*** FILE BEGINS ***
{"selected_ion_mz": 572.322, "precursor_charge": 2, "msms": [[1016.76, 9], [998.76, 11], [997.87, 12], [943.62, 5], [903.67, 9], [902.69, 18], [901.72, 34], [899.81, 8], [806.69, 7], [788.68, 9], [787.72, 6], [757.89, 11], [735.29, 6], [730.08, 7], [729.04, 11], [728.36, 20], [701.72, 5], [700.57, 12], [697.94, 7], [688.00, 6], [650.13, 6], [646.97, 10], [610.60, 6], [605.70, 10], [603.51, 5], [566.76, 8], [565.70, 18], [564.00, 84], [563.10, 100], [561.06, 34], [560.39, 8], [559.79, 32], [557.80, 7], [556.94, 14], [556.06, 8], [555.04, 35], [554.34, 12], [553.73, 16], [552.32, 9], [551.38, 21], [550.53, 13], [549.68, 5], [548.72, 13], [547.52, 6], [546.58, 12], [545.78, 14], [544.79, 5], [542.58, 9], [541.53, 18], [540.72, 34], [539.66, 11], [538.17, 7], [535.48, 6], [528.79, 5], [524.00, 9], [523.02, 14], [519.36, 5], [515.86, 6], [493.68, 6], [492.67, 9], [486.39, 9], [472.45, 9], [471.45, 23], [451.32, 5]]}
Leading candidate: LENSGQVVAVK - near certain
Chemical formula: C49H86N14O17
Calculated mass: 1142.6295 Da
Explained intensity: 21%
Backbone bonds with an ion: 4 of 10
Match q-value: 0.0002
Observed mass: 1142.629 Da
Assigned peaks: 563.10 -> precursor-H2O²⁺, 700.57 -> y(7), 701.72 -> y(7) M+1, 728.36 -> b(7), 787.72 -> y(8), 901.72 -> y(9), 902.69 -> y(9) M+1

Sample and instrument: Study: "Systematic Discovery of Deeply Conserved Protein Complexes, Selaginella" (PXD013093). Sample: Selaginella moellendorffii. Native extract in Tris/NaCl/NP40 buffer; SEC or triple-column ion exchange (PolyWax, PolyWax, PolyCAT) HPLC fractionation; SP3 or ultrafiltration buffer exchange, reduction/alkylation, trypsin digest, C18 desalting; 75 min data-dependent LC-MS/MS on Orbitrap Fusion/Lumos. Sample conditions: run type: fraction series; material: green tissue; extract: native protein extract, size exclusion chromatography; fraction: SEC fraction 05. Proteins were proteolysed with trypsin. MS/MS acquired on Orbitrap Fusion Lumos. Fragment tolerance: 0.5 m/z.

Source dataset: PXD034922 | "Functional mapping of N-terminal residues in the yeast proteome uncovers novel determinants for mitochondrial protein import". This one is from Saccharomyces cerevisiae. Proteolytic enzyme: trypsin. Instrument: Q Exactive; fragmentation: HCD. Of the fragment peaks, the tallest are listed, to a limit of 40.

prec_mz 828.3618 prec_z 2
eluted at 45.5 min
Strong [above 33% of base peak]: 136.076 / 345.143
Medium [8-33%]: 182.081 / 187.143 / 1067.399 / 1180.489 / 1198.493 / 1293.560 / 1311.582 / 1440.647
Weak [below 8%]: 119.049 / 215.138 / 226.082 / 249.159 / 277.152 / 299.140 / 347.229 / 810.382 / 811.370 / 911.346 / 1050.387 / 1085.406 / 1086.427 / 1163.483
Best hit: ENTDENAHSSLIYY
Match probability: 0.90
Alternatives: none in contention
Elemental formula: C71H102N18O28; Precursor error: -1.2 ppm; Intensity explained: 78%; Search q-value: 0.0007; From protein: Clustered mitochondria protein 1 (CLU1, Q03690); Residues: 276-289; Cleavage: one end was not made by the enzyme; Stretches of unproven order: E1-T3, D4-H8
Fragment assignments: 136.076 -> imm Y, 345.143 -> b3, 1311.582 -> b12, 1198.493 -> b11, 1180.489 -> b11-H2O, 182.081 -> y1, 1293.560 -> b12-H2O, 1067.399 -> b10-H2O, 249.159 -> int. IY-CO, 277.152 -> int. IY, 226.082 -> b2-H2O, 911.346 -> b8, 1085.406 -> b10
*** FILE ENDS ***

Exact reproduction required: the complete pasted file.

{"selected_ion_mz": 572.322, "precursor_charge": 2, "msms": [[1016.76, 9], [998.76, 11], [997.87, 12], [943.62, 5], [903.67, 9], [902.69, 18], [901.72, 34], [899.81, 8], [806.69, 7], [788.68, 9], [787.72, 6], [757.89, 11], [735.29, 6], [730.08, 7], [729.04, 11], [728.36, 20], [701.72, 5], [700.57, 12], [697.94, 7], [688.00, 6], [650.13, 6], [646.97, 10], [610.60, 6], [605.70, 10], [603.51, 5], [566.76, 8], [565.70, 18], [564.00, 84], [563.10, 100], [561.06, 34], [560.39, 8], [559.79, 32], [557.80, 7], [556.94, 14], [556.06, 8], [555.04, 35], [554.34, 12], [553.73, 16], [552.32, 9], [551.38, 21], [550.53, 13], [549.68, 5], [548.72, 13], [547.52, 6], [546.58, 12], [545.78, 14], [544.79, 5], [542.58, 9], [541.53, 18], [540.72, 34], [539.66, 11], [538.17, 7], [535.48, 6], [528.79, 5], [524.00, 9], [523.02, 14], [519.36, 5], [515.86, 6], [493.68, 6], [492.67, 9], [486.39, 9], [472.45, 9], [471.45, 23], [451.32, 5]]}
Leading candidate: LENSGQVVAVK - near certain
Chemical formula: C49H86N14O17
Calculated mass: 1142.6295 Da
Explained intensity: 21%
Backbone bonds with an ion: 4 of 10
Match q-value: 0.0002
Observed mass: 1142.629 Da
Assigned peaks: 563.10 -> precursor-H2O²⁺, 700.57 -> y(7), 701.72 -> y(7) M+1, 728.36 -> b(7), 787.72 -> y(8), 901.72 -> y(9), 902.69 -> y(9) M+1

Sample and instrument: Study: "Systematic Discovery of Deeply Conserved Protein Complexes, Selaginella" (PXD013093). Sample: Selaginella moellendorffii. Native extract in Tris/NaCl/NP40 buffer; SEC or triple-column ion exchange (PolyWax, PolyWax, PolyCAT) HPLC fractionation; SP3 or ultrafiltration buffer exchange, reduction/alkylation, trypsin digest, C18 desalting; 75 min data-dependent LC-MS/MS on Orbitrap Fusion/Lumos. Sample conditions: run type: fraction series; material: green tissue; extract: native protein extract, size exclusion chromatography; fraction: SEC fraction 05. Proteins were proteolysed with trypsin. MS/MS acquired on Orbitrap Fusion Lumos. Fragment tolerance: 0.5 m/z.

Source dataset: PXD034922 | "Functional mapping of N-terminal residues in the yeast proteome uncovers novel determinants for mitochondrial protein import". This one is from Saccharomyces cerevisiae. Proteolytic enzyme: trypsin. Instrument: Q Exactive; fragmentation: HCD. Of the fragment peaks, the tallest are listed, to a limit of 40.

prec_mz 828.3618 prec_z 2
eluted at 45.5 min
Strong [above 33% of base peak]: 136.076 / 345.143
Medium [8-33%]: 182.081 / 187.143 / 1067.399 / 1180.489 / 1198.493 / 1293.560 / 1311.582 / 1440.647
Weak [below 8%]: 119.049 / 215.138 / 226.082 / 249.159 / 277.152 / 299.140 / 347.229 / 810.382 / 811.370 / 911.346 / 1050.387 / 1085.406 / 1086.427 / 1163.483
Best hit: ENTDENAHSSLIYY
Match probability: 0.90
Alternatives: none in contention
Elemental formula: C71H102N18O28; Precursor error: -1.2 ppm; Intensity explained: 78%; Search q-value: 0.0007; From protein: Clustered mitochondria protein 1 (CLU1, Q03690); Residues: 276-289; Cleavage: one end was not made by the enzyme; Stretches of unproven order: E1-T3, D4-H8
Fragment assignments: 136.076 -> imm Y, 345.143 -> b3, 1311.582 -> b12, 1198.493 -> b11, 1180.489 -> b11-H2O, 182.081 -> y1, 1293.560 -> b12-H2O, 1067.399 -> b10-H2O, 249.159 -> int. IY-CO, 277.152 -> int. IY, 226.082 -> b2-H2O, 911.346 -> b8, 1085.406 -> b10